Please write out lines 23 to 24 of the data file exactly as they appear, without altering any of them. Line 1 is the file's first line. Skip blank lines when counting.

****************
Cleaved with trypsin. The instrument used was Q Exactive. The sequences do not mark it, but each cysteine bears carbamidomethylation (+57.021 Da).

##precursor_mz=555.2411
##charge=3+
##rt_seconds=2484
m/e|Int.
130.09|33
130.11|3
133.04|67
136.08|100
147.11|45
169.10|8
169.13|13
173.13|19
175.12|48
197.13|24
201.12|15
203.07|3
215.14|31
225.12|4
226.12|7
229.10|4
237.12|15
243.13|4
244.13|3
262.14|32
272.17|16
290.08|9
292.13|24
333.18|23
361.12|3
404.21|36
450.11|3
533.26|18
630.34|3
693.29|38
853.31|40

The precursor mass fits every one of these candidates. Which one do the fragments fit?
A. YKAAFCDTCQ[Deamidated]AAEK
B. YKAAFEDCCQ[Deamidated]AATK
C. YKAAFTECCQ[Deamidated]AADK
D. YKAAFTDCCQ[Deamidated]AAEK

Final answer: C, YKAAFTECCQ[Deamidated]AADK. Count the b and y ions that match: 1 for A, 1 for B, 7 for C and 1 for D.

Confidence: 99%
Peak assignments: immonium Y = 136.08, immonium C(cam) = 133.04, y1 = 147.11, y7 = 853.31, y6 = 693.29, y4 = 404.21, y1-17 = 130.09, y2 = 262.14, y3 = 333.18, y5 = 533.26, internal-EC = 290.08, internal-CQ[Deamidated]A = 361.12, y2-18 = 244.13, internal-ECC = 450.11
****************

243.13|4
244.13|3